Two posts ago, I mentioned a dispute between abutters and a wind energy project where shadow flicker and noise were cited as potential problem. The tower started going up this week. So I wondered what shadow flicker is (I chose a link to a power company site with a seemingly credible technical explanation) and how loud wind turbines can be.Look no further than Youtube to appreciate the impact of wind turbine flicker, which are the shadows cast by rotating blades. It’s dramatic and I would not want it even a little bit passing over my house, windows, bedroom or property.
“If one of your kids were turning lights on and off like this, you’d be hollerin’ at them to knock it off,” exclaims one Wisconsin resident. His video offers evidence that no one should have to put up with this pollution of a sort. The video goes on to say the county established setbacks of turbine 1,000 feet that should take care of it. That would not seem to be the case.
One Larry Wunsch lives next to the Forward Energy Project in Wisconsin and produced a compelling video that looks at noise which he compares to that of jet engines. Indeed, his video would seem to bear that out. “Can you sleep listening to this? This is what we live with night after night,” says Wunsch. From the videos, he does not appear to be exaggerating.
Wunsch also describes shadow flicker - obviously a daytime-only condition when the sun is shining - as like lights being turned on and off.
Another enterprising videographer models flicker from a proposed wind farm that would pass over homes and a prison in Gartree, U.K. The author, who sounds reasonable and knowledgeable, says a two-kilometer setback rule should be adopted. In the U.S, 1,000 feet from dwellings is not uncommon or 1.5 times the height of the tower. Another remedy, he says, is deploying sensors to shut them down during the day, but that would clearly cut into wind turbines economics.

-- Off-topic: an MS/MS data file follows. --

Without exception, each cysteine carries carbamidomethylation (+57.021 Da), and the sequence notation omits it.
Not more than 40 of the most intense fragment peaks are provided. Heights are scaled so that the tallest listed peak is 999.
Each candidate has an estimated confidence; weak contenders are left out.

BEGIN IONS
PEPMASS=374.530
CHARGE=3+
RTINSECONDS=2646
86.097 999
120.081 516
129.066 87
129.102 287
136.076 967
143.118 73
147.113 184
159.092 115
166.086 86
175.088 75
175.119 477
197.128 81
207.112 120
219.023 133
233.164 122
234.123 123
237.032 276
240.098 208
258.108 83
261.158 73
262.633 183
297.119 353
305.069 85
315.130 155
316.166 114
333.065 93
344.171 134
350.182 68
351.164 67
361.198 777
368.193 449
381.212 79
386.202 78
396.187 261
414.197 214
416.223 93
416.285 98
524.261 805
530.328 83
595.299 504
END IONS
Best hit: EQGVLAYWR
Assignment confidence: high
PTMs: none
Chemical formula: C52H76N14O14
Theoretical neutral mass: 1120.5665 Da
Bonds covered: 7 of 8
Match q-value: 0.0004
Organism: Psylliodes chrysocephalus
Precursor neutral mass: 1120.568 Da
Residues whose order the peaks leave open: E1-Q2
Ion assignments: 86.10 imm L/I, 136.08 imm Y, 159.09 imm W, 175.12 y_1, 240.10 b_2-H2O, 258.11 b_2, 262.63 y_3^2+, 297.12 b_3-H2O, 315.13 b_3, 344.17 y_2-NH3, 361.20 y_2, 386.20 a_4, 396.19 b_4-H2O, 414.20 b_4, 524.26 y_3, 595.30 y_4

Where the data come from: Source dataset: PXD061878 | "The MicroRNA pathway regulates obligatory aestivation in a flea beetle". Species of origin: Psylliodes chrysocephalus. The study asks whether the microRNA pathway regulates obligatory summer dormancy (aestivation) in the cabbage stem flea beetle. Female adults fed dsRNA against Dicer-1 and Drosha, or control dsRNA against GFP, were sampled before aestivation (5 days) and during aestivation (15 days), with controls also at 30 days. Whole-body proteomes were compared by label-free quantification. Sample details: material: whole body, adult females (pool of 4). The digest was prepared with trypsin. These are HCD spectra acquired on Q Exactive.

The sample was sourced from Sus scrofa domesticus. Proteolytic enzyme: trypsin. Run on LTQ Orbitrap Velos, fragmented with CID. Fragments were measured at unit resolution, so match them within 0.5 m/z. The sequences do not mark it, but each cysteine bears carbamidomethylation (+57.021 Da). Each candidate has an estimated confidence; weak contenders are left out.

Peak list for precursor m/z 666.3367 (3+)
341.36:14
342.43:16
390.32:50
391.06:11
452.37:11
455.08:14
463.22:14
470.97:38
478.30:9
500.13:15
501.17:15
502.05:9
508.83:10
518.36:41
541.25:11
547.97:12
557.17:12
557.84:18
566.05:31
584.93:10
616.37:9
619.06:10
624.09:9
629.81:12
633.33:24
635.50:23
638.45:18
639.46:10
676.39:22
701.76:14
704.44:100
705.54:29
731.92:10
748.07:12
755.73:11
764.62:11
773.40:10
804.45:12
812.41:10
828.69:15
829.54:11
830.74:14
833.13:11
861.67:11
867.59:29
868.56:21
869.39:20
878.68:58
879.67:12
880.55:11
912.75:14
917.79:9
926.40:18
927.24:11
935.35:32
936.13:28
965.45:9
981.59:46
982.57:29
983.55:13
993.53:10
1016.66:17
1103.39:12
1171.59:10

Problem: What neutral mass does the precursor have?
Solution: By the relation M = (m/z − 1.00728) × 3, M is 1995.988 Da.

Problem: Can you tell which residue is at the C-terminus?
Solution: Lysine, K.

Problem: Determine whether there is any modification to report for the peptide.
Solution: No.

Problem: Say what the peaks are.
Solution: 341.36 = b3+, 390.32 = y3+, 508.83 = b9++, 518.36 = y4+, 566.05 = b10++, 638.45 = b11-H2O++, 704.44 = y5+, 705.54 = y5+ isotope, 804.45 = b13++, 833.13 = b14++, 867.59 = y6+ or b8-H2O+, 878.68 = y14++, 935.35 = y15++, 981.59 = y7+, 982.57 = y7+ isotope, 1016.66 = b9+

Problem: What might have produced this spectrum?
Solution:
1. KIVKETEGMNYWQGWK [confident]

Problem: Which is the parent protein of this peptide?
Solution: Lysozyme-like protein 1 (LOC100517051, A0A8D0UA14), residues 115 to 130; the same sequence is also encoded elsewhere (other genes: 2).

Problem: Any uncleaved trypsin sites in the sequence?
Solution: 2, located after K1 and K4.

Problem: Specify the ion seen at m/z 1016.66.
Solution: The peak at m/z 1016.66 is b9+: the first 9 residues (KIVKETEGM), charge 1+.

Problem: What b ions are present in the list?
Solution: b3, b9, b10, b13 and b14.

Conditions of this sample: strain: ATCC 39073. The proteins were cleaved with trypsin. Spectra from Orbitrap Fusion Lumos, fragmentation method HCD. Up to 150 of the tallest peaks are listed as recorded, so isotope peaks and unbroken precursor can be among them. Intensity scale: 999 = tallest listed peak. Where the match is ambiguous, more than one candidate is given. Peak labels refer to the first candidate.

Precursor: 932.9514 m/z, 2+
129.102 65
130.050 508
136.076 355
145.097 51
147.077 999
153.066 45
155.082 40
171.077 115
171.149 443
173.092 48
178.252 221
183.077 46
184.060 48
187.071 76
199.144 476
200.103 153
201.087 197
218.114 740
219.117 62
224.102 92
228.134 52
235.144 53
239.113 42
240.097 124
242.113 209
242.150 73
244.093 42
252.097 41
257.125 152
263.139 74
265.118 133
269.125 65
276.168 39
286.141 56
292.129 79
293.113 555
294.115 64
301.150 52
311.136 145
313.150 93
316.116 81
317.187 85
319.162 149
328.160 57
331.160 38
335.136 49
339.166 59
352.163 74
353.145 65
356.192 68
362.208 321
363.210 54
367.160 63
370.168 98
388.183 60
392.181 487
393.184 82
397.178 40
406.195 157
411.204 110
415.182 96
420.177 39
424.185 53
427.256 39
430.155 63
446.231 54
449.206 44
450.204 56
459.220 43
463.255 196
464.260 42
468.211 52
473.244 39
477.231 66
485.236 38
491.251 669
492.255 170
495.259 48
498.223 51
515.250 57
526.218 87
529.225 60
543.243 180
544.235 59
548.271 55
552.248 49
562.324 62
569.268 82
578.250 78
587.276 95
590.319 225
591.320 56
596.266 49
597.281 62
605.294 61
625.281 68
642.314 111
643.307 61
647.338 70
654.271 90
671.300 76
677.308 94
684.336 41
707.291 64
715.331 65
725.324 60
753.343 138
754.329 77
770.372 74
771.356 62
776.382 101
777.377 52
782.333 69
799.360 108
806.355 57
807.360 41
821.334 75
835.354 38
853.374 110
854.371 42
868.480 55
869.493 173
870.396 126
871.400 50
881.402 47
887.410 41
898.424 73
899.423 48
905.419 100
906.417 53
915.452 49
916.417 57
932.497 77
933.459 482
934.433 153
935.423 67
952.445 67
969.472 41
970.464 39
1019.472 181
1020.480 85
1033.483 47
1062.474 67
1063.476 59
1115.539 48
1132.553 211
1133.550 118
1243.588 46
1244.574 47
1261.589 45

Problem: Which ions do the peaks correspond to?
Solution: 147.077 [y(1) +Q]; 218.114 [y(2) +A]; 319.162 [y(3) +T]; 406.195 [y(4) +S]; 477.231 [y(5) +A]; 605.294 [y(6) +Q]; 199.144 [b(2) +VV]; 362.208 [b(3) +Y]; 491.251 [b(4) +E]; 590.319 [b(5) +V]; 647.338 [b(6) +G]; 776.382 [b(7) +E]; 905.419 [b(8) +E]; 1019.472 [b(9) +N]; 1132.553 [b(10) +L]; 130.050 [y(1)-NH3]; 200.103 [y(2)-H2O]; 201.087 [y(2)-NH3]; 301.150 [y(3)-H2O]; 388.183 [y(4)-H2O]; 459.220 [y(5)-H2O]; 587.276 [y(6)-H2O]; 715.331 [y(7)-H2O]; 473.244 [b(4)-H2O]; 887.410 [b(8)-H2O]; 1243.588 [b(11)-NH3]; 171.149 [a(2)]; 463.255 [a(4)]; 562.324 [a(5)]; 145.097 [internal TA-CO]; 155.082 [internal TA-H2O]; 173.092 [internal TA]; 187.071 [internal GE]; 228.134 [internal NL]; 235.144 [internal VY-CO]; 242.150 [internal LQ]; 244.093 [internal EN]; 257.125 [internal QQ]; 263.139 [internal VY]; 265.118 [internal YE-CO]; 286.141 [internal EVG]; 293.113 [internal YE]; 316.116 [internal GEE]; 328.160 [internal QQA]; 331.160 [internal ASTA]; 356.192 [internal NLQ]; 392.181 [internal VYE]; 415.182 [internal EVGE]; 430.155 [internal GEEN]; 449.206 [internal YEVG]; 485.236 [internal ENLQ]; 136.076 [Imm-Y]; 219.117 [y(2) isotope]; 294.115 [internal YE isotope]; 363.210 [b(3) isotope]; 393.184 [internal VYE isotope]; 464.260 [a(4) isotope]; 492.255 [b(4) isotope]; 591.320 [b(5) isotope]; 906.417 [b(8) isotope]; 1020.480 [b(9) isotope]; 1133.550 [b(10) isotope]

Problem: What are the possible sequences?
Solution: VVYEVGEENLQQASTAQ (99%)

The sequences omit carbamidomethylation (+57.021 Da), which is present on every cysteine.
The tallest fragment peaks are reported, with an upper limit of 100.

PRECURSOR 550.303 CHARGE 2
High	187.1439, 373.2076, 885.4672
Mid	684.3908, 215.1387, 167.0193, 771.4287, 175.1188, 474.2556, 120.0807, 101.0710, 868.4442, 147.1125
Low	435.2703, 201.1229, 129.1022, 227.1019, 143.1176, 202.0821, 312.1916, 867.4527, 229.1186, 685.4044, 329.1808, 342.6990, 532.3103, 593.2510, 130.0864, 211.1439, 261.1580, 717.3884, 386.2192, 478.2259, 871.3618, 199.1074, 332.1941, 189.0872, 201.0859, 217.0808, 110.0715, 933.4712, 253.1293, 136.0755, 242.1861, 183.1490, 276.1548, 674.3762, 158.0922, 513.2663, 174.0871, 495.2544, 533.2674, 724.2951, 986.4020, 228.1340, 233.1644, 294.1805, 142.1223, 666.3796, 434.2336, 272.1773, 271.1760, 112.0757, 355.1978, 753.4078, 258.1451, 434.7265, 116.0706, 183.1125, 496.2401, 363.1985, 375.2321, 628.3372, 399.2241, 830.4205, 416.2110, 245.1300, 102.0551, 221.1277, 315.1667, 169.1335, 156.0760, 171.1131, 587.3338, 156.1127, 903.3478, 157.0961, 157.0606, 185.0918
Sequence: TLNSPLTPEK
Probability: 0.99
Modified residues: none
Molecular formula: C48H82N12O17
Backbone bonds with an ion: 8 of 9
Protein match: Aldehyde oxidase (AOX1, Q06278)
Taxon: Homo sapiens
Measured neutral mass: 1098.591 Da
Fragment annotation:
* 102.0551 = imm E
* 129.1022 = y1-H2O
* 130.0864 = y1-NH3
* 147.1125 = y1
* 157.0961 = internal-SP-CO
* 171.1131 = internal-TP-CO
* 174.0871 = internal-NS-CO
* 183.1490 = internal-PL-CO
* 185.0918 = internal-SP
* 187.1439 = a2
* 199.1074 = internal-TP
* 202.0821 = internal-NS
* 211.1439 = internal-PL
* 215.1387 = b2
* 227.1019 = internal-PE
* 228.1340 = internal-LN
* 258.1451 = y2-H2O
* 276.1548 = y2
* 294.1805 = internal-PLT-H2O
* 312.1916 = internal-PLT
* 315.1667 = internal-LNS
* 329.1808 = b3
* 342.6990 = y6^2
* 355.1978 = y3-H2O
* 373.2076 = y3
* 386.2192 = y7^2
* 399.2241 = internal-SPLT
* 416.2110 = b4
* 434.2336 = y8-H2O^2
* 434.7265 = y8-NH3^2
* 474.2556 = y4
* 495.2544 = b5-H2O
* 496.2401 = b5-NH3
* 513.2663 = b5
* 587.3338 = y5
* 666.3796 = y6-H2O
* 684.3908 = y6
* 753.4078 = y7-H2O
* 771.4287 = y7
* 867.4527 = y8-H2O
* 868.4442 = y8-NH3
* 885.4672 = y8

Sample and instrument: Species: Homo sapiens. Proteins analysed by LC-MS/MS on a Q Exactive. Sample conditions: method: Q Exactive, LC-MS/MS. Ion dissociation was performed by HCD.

It’s hard to be against wind energy. I support it wholeheartedly, but find the narration in the videos while one-sided to be persuasive. Seeing is believing.
Turbines have to be carefully sited away from people and property. Of course, one also wonders what the impact is on wildlife and indeed that was the focal point of the original permitting discussions in Wisconsin focused on birds. But flicker looks to be hell on humans (some are claiming flicker can cause epileptic seizures). The truth probably lies somewhere in the middle between evidence from folks claiming flicker foul, often labeled as NIMBYs, and the American Wind Power Association (AWEA), which claims some allegations are “alarmist.”
The AWEA seems to have minimized the flicker problem (Page 2, first paragraph…I have a call into them to explore this) and says it can be mitigated by planting trees and calculating the hours flicker will cause annoyances each year. In these videos, that could a lot of very big trees, which are dwarfed by the turbine towers. And who wants to put trees directly in from their windows?
As for noise, turbines are “fairly quiet,” says the AWEA, which estimates wind turbines produce background noise of about 35 to 45 decibels at 350 meters.
What would Larry Wunsch say? I am trying to contact him as well, but questionably-sited wind turbines in Wisconsin where a full-fledged battle is being waged seem to have their detractors. One anti-wind energy site born out of the Wisconsin movement says 400-foot wind turbines produce turbulence that poses a hazard to EMS helicopters, attract lightning, dangerously throw ice and blades, destroys farmland and causes stray ground voltage that negatively affects cows.